Our first stop after breakfast was to park over by Sand Beach and to hike the Bee Hive. This is a trail up an exposed cliffside, augmented by strategically placed iron rungs. On the drive over, we made a brief stop at the Precipice Trail, but that was closed due to nesting Peregrine Falcons. Amy spent some time studying the cliffs, but we didn't see the birds.
Jim found the Bee Hive a lot less scary than previous climbs, but still not carefree. (This time, Jim remembered to remove his wedding ring so that it would not get gouged.) The rock there is very different from that on Katahdin--smoother and with fewer handholds. Of course, you really don't need a lot of handholds there.
At the top we decided that hiking around through the trees was not that interesting, so looking for more challenge, we went back down the Bee Hive. Of course, going down is a bit more challenging than going up.
Next time, remember to wear hiking boots. Jim wore sneakers with poor tread, and he found that they tended to be somewhat slippery on the smooth rock. It was probably about a half hour up and a half hour down.
After that, we walked over to Sand Beach, strolled across the beach, and then had lunch on the rocks on the far side. We had humus with pita bread dip. This wasn't as good as we thought, so we should probably skip that in the future. Strangely enough, Amy was more bothered by bugs (biting flies) than Jim was. Usually, it is the other way around.
In the middle of the beach, someone had done a very good job at a sand sculpture of a woman sunbathing. It was very well done, with seaweed for hair. Unfortunately, we didn't bring any cameras, so we couldn't get any pictures of it.
Amy's blister was still there, but not as bad as before. Jim took off his shoes and did a little wading in the surf, but he didn't go more than a few inches in. He found the water rather cold (not surprising) and marveled that people were actually swimming and splashing around. Amy didn't want to get her feet wet for fear of softening the blister.
Other than the flies at lunch, there were virtually no bugs all the time we were at Acadia. I guess the drought has its good points (or maybe we were there at the right time of the year).
Afterwards, we did an abbreviated tour of the "tourist attractions", stopping briefly at Thunder Hole (which had a decent but not spectacular noise). It was strange for Jim, looking at the different spots that he's visited on previous visits, and the memories that came. Those seemed to be from a different lifetime that could never be recovered.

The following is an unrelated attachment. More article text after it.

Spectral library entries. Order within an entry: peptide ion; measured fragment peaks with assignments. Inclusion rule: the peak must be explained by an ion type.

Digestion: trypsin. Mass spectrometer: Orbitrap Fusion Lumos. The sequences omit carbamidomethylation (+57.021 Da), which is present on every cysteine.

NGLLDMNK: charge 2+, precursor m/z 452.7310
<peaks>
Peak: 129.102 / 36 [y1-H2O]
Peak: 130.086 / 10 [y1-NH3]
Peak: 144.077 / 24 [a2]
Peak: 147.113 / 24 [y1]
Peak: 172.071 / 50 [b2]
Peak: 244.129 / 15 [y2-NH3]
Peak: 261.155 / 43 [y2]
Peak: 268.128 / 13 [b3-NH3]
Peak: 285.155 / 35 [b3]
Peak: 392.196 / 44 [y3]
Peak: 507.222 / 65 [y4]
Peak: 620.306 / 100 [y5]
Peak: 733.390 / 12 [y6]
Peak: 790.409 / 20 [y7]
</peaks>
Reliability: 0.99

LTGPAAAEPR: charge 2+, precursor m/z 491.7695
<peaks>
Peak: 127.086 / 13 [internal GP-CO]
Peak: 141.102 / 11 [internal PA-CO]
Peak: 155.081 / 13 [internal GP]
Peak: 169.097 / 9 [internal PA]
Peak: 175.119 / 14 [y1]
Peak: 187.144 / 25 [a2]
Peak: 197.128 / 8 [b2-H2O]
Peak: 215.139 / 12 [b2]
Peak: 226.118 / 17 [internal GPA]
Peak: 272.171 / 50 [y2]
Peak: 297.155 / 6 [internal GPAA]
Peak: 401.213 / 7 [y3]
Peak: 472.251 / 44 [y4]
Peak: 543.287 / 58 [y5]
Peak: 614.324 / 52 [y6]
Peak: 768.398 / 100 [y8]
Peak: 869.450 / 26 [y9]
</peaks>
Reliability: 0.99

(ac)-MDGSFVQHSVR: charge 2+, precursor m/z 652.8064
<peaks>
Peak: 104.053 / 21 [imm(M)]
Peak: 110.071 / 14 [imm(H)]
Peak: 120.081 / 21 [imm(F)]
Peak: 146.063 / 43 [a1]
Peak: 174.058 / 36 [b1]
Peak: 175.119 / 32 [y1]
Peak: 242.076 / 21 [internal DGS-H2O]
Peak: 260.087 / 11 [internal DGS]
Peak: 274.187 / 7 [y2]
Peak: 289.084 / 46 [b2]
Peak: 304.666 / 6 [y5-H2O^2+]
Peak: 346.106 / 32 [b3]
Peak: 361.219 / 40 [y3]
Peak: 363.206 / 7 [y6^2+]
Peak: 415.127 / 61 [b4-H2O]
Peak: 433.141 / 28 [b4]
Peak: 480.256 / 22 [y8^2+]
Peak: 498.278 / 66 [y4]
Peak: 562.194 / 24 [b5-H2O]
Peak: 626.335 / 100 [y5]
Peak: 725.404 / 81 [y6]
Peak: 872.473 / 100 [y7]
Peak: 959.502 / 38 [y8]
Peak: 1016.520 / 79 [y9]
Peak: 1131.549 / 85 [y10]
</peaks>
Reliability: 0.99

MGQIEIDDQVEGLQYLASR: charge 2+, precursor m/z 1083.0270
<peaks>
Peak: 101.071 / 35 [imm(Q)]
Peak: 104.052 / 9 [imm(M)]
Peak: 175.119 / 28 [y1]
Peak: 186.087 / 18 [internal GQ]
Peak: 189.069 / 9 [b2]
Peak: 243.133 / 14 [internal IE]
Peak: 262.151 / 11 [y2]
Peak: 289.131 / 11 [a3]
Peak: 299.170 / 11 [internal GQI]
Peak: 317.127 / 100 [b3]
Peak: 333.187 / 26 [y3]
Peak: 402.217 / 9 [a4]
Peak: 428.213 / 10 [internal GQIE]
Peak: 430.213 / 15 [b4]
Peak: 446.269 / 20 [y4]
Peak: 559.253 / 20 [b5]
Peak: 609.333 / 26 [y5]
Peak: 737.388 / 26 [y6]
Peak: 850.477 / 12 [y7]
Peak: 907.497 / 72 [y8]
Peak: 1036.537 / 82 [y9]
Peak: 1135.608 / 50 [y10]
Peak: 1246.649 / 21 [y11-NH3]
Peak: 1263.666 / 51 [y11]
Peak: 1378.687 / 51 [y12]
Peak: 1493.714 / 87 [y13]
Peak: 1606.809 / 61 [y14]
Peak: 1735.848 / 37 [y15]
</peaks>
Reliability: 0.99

The next stop was Acadia Mountain. (We did a quick stop at Somesville to look at the bridge there.) When we had hiked it the previous time, it was in the clouds, so we got essentially no view. Amy wanted to see what the view really was.
For the record, we went up the front side from the road (~45 minutes), down the backside to the road (~30 minutes), and then out the road (~30 minutes). We hadn't remembered it until we were doing it, but this trail has a fair amount of rock scrabbling, particularly on the far side. Without the clouds, though, it did have a really good view of the sound.
We spent some time on the top watching a strange grouping of boats in Valley Cove. There seemed to be a large number (30-50?) of boats rafted together in a big circle in the center. It reminded us of a wagon train circled against indians. There was a helicopter buzzing around (strange to look *down* at a helicopter). Our guess was that it was filming something, but we couldn't quite figure out what was going on. There was also a huge luxury yacht moored down in the sound. We don't recall seeing one quite so large before. It seemed much too big for an individual to own. Perhaps it was owned by some company, or perhaps some sort of royalty, oil sheik, or Bill Gates.
Then, since we were already on that side of the island, we continued down to the Bass Harbor light. To the left (eastward side), you can go down a recently rebuilt wooden stair to the rocks by the water. This offers a great view of the light, but unfortunately, the light was back lit. To get a good picture, one really needs to get there at dawn.
On the right, you can only go down to the light itself, so there were no good pictures.
Of course, the lighting didn't stop Jim from taking some pictures anyways. There, to his horror, he learned that he had screwed up an earlier roll. He had brought two rolls of ASA-50 film and one of ASA-200. When he loaded a new roll on Paloma, just before crossing the Knife's Edge, he had thought he was loading the second ASA-50 roll. But at Bass Harbor, he found that roll. Apparently he had grabbed the ASA-200 roll by mistake, so all of the Katahdin pictures were two stops over-exposed. Fortunately, after he got back, he was able to have the goofed film specially processed so that the pictures came out OK.